The fact the federal government keeps a "10 Most Wanted" list made up entirely of moving men might seem funny to you. But to Reana Kovalcik, though, it's no laughing matter.
Kovalcik, 29, testified before the Senate Committee on Commerce, Science and Transportation during hearings into the problem of moving companies holding customers' belongings hostage. Anne Ferro, Federal Motor Carrier Safety Administrator, has a one-word description for that practice: "extortion."
In Kovalcik's harrowing testimony, she explained how in 2010 she and her boyfriend hired what they believed to be a reputable mover to get their household goods from Chicago to New York City.
They shopped online, looking for the best deal. "Price was the most important factor," she testified. They got quotes from four companies. One, Worldwide Van Lines, was happy to give them a lowball quote ($898) without ever coming to their house to take a look at their belongings, according to Kovalcik.
Worldwide wanted an upfront deposit ($198.95), which the couple paid.
On moving day, when the van arrived five hours late, it had a different name on it -- Able Moving. So, the couple called Worldwide and were told that Worldwide was just the agent, according to Kovalcki's statement. The actual move would be done by Able.
Kovalcik said that after that, "Things began to fall apart."
When the truck failed to show up in New York on the contracted date, they called Able and complained. Able told them they would have to pay another $2,000 for, among other things, "packing materials," before they'd see their stuff, Kovalcik said.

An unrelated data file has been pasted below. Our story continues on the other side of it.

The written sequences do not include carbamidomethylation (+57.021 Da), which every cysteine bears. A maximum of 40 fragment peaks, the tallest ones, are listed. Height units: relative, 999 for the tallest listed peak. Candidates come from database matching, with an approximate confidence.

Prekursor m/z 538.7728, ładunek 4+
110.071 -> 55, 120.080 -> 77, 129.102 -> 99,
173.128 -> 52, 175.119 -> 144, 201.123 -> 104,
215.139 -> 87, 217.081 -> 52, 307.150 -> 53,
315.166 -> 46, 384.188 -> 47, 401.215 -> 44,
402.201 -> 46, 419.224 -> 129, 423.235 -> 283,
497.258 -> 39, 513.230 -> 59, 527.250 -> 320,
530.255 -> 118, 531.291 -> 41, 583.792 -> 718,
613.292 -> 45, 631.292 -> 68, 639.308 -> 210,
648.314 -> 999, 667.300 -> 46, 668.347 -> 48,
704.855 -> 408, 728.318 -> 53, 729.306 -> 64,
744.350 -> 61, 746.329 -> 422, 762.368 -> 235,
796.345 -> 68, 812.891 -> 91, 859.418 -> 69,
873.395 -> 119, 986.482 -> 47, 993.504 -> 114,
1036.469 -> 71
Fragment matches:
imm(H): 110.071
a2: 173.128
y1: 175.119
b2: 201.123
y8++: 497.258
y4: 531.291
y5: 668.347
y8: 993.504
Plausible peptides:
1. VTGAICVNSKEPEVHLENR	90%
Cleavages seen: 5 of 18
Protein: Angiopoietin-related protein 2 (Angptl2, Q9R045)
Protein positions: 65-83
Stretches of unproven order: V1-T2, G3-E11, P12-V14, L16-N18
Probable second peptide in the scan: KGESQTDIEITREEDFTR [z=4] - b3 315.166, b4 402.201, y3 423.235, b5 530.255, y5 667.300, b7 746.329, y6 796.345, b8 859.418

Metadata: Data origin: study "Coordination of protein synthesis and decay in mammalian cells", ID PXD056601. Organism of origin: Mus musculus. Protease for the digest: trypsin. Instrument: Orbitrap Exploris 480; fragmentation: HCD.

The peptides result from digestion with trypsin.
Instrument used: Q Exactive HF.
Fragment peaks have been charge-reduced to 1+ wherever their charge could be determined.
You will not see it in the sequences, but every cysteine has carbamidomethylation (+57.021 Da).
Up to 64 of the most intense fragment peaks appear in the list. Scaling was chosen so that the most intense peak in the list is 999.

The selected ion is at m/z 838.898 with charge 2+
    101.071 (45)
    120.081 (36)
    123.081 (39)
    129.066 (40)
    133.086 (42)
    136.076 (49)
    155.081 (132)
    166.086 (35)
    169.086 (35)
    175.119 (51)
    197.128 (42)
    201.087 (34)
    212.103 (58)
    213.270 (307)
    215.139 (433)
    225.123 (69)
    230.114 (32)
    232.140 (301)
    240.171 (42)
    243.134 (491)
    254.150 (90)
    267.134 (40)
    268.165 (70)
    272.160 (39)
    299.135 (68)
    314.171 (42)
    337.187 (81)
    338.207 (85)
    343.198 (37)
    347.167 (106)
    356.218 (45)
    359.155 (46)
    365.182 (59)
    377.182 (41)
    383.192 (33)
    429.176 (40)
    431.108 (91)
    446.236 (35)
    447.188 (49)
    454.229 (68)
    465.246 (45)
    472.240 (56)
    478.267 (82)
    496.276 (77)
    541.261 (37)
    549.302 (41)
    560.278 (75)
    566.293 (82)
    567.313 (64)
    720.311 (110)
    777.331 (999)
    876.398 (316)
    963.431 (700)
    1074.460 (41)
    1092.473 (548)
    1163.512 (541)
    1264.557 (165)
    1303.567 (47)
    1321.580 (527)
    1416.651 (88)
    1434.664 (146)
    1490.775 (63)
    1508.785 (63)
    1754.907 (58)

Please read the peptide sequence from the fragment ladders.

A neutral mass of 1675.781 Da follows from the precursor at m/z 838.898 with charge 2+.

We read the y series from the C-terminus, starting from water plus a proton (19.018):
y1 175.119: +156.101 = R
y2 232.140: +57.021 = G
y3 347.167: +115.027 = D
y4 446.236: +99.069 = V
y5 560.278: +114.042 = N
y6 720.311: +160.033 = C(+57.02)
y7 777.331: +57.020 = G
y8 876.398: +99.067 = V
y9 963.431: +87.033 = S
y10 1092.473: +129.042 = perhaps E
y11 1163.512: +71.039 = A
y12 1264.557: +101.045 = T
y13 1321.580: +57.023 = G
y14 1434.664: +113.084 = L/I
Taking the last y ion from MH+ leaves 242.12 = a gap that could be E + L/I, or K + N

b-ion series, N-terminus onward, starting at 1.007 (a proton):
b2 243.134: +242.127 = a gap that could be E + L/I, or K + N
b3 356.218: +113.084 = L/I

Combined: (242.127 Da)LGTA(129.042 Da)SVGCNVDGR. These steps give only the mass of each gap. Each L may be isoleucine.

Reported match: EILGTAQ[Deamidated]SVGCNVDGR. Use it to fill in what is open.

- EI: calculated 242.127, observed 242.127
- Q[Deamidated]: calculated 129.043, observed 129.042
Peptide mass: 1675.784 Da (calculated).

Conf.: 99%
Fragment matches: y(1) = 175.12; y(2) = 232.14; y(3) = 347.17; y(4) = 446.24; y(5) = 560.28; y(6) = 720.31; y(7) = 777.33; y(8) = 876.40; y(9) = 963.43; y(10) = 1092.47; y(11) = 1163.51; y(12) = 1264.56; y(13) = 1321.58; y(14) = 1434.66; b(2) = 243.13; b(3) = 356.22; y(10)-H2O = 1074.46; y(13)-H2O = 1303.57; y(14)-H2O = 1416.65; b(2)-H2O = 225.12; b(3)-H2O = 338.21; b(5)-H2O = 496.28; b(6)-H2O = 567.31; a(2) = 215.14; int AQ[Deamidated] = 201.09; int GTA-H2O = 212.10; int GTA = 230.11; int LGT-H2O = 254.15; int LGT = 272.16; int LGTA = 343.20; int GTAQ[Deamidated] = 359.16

When the movers arrived, Kovalcik's boyfriend called the police. Before the police arrived, the van sped off.
A car chase and other drama followed, without the couple recovering their goods. Before Able eventually told them where they could find their stuff (a public storage facility in New Jersey), Kovalcik said she had had to enlist the aid of the New York and Chicago police departments, a Chicago alderman, and the Chicago Department of Business and Consumer Affairs.
Their goods, when they found them, "had been smashed; almost all our furniture had been destroyed." Their most expensive possessions had been stolen. The damage, she testified, totaled about $10,000.
The Federal Motor Carrier Safety Administration (FMCSA) has logged thousands of consumer complaints a year about fraudulent movers since 2002. The number peaked at about 3,600 in 2005 and last year was 3,120.
Ferro called some of the incidents horrific. "When it goes bad," she said, referring to people who unknowingly hire rogue movers, "It's horrible." The problem of moving fraud has been made worse by the Internet, she noted.
"When we have to move," she told ABC News, "we're at our most vulnerable. Maybe someone is changing jobs. Maybe they've had a family trauma." The customer is trying to find what looks like the best deal with the least effort, so they go online and pick a mover based on what they see there," without doing any further due diligence. Even if the deal is too good to be true, Ferro said, "We think okay."
The Department of Transportation, of which FMCSA is a part, fights fraud several ways. Through its Inspector General's office, it maintains a "Most Wanted" list of criminals who have perpetrated transportation crimes. The first ten on that list include eight who are wanted for "Fraud Involving Moving Company."